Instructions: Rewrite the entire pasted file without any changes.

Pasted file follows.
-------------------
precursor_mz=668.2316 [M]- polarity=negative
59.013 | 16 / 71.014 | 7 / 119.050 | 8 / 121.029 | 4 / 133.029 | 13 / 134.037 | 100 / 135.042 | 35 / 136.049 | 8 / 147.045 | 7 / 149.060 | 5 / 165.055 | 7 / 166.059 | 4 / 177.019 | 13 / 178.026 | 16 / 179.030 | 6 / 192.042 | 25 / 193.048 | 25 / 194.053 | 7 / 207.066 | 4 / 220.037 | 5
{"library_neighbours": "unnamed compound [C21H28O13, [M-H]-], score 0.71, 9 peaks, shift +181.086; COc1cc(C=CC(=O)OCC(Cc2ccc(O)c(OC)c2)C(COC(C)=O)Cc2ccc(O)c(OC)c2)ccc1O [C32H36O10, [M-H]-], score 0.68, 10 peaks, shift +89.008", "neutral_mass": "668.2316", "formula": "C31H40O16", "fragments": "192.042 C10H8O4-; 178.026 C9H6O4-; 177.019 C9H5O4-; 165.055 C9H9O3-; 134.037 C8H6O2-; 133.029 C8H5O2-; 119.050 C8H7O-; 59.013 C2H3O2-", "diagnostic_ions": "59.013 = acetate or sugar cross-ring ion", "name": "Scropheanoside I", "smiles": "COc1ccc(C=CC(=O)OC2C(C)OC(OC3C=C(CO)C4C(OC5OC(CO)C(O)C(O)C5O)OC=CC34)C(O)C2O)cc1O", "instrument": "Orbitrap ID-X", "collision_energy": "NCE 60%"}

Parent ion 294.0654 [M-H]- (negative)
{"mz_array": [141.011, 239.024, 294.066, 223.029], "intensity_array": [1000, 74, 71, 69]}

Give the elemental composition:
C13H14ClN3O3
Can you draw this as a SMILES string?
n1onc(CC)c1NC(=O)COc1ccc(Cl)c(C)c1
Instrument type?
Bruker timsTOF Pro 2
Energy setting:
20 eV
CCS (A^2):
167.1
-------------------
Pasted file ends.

precursor_mz=668.2316 [M]- polarity=negative
59.013 | 16 / 71.014 | 7 / 119.050 | 8 / 121.029 | 4 / 133.029 | 13 / 134.037 | 100 / 135.042 | 35 / 136.049 | 8 / 147.045 | 7 / 149.060 | 5 / 165.055 | 7 / 166.059 | 4 / 177.019 | 13 / 178.026 | 16 / 179.030 | 6 / 192.042 | 25 / 193.048 | 25 / 194.053 | 7 / 207.066 | 4 / 220.037 | 5
{"library_neighbours": "unnamed compound [C21H28O13, [M-H]-], score 0.71, 9 peaks, shift +181.086; COc1cc(C=CC(=O)OCC(Cc2ccc(O)c(OC)c2)C(COC(C)=O)Cc2ccc(O)c(OC)c2)ccc1O [C32H36O10, [M-H]-], score 0.68, 10 peaks, shift +89.008", "neutral_mass": "668.2316", "formula": "C31H40O16", "fragments": "192.042 C10H8O4-; 178.026 C9H6O4-; 177.019 C9H5O4-; 165.055 C9H9O3-; 134.037 C8H6O2-; 133.029 C8H5O2-; 119.050 C8H7O-; 59.013 C2H3O2-", "diagnostic_ions": "59.013 = acetate or sugar cross-ring ion", "name": "Scropheanoside I", "smiles": "COc1ccc(C=CC(=O)OC2C(C)OC(OC3C=C(CO)C4C(OC5OC(CO)C(O)C(O)C5O)OC=CC34)C(O)C2O)cc1O", "instrument": "Orbitrap ID-X", "collision_energy": "NCE 60%"}

Parent ion 294.0654 [M-H]- (negative)
{"mz_array": [141.011, 239.024, 294.066, 223.029], "intensity_array": [1000, 74, 71, 69]}

Give the elemental composition:
C13H14ClN3O3
Can you draw this as a SMILES string?
n1onc(CC)c1NC(=O)COc1ccc(Cl)c(C)c1
Instrument type?
Bruker timsTOF Pro 2
Energy setting:
20 eV
CCS (A^2):
167.1